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ThinkVision C220p review: ThinkVision C220p

With its great image quality, gamers and graphics pros will be very happy with this CRT. They'll be even happier when they see its price tag.

Kristina Blachere
2 min read
IBM ThinkVision C220p
Graphics pros have a great advantage when it comes to buying a monitor: high-quality jumbo CRTs can be had for a song. But the downside is that the most design-conscious potential users are forced, for the sake of image quality, to suffer bulky, aesthetically unappealing form factors. For a 22-inch flat-screen CRT, the IBM C220p is not bad-looking (black being a slimming color even in monitors). It also has good image quality and is about half the price of a comparably sized LCD.

As you might expect from a monitor with a cathode-ray tube big enough for a 22-inch viewable area, baby got back. In fact, the IBM C220p weighs more than 67 pounds and measures 20.19 inches wide, 20.33 inches high, and 19.04 inches deep, yet it's surprisingly agile for its bulk. With most CRTs, adjusting the forward tilt and the side-to-side swivel requires considerable upper-body strength, but the C220p glides so smoothly on its base that you can tilt it back and forth and swivel it about 180 degrees with only the lightest touch. There's also a notch engraved in the base to help you line it up for optimum swivel range.


ThinkVision C220p

The Good

Good image quality; reasonable price; DVI-A and D-sub inputs; very easy to adjust.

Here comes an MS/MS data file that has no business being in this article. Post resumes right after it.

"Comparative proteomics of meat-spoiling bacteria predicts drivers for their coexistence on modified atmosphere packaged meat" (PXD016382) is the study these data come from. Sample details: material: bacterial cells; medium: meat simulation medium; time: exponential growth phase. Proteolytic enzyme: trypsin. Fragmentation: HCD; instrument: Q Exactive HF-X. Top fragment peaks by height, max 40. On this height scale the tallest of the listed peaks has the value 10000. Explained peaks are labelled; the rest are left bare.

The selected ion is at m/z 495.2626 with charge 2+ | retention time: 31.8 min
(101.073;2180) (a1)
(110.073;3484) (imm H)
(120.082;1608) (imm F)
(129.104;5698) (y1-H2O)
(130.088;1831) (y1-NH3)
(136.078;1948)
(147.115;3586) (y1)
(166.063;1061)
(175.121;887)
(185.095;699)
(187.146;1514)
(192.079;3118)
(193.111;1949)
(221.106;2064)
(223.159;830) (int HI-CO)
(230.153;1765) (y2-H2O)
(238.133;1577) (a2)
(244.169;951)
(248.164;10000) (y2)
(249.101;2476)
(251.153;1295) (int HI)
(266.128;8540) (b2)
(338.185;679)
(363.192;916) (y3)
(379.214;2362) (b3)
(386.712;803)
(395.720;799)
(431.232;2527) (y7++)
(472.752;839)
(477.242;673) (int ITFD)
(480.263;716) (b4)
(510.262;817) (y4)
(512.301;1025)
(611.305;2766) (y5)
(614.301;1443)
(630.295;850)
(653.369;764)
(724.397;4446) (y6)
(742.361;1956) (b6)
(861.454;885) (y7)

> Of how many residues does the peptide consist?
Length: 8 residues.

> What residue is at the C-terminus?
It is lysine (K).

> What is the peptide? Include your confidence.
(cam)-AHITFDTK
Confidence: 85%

The Bad

Bulky form factor.

The Bottom Line

For gamers and graphics pros who don't have $1,800 to spend on a top-of-the-line CRT, the IBM C220p offers a spacious, good-looking, modestly priced alternative.

Four buttons on the C220p's bottom front bezel launch and navigate the onscreen menu (OSM). The buttons also serve as hot keys to switch between the D-Sub and DVI-A inputs (DVI-A cable is included) and control the brightness and contrast functions. The OSM is easy to navigate. All of the buttons have finger-size grooves in them for an easy fit, and one of the buttons is designated for exiting submenus, so you don't have to scroll around to exit the OSM. All of the menus in the OSM contain nontechnical explanations about each setting. For example, the Purity setting improves the image quality in the corners of the screen, and Convergence reduces colored shadows on letters or lines.

Gamers, CAD/CAM users, and other graphics pros will appreciate the IBM C220p's image quality. It's not quite on the level of the Sony GDM-C520K's, but at one-third the price, the C220p is an excellent alternative for designers on a budget. The display is fairly crisp for a CRT (LCDs always do better on the text and focus portions of our DisplayMate-based tests), and the geometry is also very good. The C220p really shines in the grayscale, white-level, and color-scale tests. The display reproduces nice true whites and blacks, and it shows an even progression on the grayscale screen. Color hues remain consistent across a range of intensities. Web graphics look very smooth and blended, and colors are warm and rich. After some informal, after-hours testing, our Labs technician reports that gaming with the C220p is a dream, thanks to its vibrant color and smooth video performance. The maximum resolution for the C220p is 2,048x1,536.

The IBM C220p comes with a standard three-year warranty. Phone tech support is available 24/7, and IBM's Web site contains drivers, troubleshooting tips, and e-mail support.


ThinkVision C220p

Score Breakdown

Design 8Features 8Performance 8Support 7